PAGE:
Hundreds of thousands of people are gathering in Las Vegas this week for the 2017 Consumer Electronics Show (CES), but what will get everyone buzzing this year?
BEAM 3 Jan, 2017
Hundreds of thousands of people are gathering in Las Vegas this week for the 2017 Consumer Electronics Show (CES), but what will get everyone buzzing this year? Undoubtedly, there will be talk about the latest smart television, connected devices for the home, autonomous vehicles and technology, gadgets and cameras, drones, and virtual reality. And while CES is a gathering of industry buyers and sellers, it has also become a beacon for those interested in assessing upcoming trends, such as startup entrepreneurs, and even investors.
VentureBeat spoke with a few Silicon Valley investors to find out why they go to CES and what are they looking forward to seeing this year.
“I find CES radically overwhelming,” said GV general partner Joe Kraus. He believes the event is so massive that attendees have to walk in with an agenda, or they’ll be at a loss where to even begin. As a six-year veteran of the show, Kraus finds it worth browsing the show floor for a few hours and getting a hands-on feel for certain products. “The advantage of going there is that you’re seeing [technology] in a concentrated state” he said. CES enables you to examine what others in the industry are doing in one trip through the show floor.
For venture capitalists like Lightspeed Venture Partners’ Nicole Quinn, who is also a veteran CES attendee, the event offers a glimpse of products “we were not yet considering and helps me go deeper into the product areas that we are closely looking at.” Like Kraus, she believes having an agenda is important. “I always stay curious and ask questions of the companies, investors, and industry experts to have a more educated opinion on the space,” she said.
“Reading and talking about new technology is one thing, but I believe we need to see and touch it ourselves and really be in the debate to fully understand a product,” Quinn continued. “Experts from all areas who look through different lenses are all at CES, so it is important to speak to as many experts in the field as possible and ask the tough questions. These conversations shape my view of the world, which then in turn impacts our investment decisions.”
Casper de Clercq, a general partner at Norwest Venture Partners, suggested that what’s showcased at CES is a good indication of markets that will be disrupted over the next decade, and can help inform his team’s investment strategies. “CES provides a highly efficient view of the technology vectors that will affect consumers of all kinds,” he said. TCV venture partner Matt Robinson feels similarly and said he considers the event a “great venue…to find and meet more of the world’s greatest emerging tech companies.”
Shasta Ventures managing partner Rob Coneybeer offers a different perspective about how to get the most out of the event. Instead of attacking the show floor, he likes to look at the people attending, particularly in the taxi lines. “I like to meet people in line with me. It’s a great series of 15-minute conversations,” he said. Coneybeer is also planning on attending meetings in private suites, which have historically provided more insights than what’s traditionally covered by CES. “That’s where I saw Oculus’ touch demos last year,” he said. “Now [it’s] shipping, 12 months later.”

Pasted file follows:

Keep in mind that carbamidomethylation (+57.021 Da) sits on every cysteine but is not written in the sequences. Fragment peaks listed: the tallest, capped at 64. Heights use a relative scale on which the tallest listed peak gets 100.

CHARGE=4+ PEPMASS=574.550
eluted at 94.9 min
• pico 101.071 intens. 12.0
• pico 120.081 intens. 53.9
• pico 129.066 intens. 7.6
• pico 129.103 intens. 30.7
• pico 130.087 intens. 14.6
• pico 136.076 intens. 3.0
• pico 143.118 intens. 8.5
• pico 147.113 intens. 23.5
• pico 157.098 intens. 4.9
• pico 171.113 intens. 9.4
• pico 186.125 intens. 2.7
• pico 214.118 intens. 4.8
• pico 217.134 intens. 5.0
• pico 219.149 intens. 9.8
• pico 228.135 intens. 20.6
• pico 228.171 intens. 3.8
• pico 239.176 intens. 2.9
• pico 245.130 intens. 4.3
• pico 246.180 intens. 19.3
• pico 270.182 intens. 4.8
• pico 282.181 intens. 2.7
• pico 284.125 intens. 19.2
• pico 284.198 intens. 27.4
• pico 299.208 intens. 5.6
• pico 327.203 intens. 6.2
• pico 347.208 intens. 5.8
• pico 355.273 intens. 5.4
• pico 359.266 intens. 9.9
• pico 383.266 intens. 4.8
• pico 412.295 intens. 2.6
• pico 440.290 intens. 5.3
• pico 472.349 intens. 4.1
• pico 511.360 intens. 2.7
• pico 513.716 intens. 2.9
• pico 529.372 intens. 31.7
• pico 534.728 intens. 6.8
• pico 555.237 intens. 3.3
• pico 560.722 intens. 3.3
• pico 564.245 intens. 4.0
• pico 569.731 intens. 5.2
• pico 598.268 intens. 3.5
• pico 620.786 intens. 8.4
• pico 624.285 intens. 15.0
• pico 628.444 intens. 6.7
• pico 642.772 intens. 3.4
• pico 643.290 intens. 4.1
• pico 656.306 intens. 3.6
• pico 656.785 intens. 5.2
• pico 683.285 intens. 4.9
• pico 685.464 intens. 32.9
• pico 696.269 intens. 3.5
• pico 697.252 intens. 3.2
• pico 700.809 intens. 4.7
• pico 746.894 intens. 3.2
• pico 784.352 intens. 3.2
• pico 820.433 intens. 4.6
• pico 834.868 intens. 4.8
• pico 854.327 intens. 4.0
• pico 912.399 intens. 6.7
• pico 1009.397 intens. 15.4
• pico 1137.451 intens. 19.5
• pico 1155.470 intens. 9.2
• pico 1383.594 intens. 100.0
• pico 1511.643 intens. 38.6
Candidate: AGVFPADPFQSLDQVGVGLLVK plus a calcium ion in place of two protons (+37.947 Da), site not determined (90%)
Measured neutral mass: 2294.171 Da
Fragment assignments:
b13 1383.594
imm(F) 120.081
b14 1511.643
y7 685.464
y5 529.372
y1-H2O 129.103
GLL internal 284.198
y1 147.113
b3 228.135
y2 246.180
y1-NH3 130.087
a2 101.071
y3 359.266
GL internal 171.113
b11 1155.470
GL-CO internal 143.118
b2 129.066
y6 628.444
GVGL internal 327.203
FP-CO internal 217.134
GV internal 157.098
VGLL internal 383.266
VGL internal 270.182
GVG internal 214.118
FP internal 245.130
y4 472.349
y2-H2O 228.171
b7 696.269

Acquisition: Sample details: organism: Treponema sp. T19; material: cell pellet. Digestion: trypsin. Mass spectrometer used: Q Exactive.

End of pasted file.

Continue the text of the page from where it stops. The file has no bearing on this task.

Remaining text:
This year, the investors that we spoke with remained bullish about virtual reality, health technology, and autonomous driving, categories that fit into these partners’ wheelhouses. In terms of VR, Kraus believes companies in the space are entering a “valley of despair,” where sales are hitting, but the products are failing to meet people’s expectations. He believes the industry will pivot toward business-to-business applications.
Quinn expressed an interest in VR and said she’s looking for insights into the technology’s development. She’s also curious about fitness technology and the health tech space, generally.
De Clercq shared that he’ll be on the lookout for advancements in sensors and home appliances that could be used in the healthcare space, such as blood glucose meters, pulse oximeters, and blood pressure, ECG, and heart rate variability monitors. “Home-based interactive bots, such as Amazon Echo and Google Home, in combination with home-based sensors and IOT systems provide immediate functionality. The mobile phone is quickly becoming not just an extension but also a digital representation of each individual person,” he said.
The autonomous vehicle category is another one Robinson and Kraus are watching for their respective firms. And it’s not just the cars that have been produced by Uber, Google, and traditional manufacturers, but the auxiliary services associated with them, such as perception, sensing, and more.
In the end, going to Las Vegas for CES becomes a reconnaissance mission for investment partners. It’s likely few deals will actually be made on the ground, but the information gathered from the estimated 20,000 gadgets being launched next week will influence how firms direct funds over the next year. “I’ve met a lot of companies at CES, but never made an investment based on those meetings. It’s about context and background,” Kraus explained.
Robinson said he’s seeking to learn more about “disruptive companies ” in markets where “we believe there will be high growth, durable businesses built in these segments over the next 3-5 years with whom we’d be thrilled to partner.”
But perhaps Coneybeer put it best when he said: “I’ve always shown up with an open mind, ready for surprise.”
This article was first published on VentureBeat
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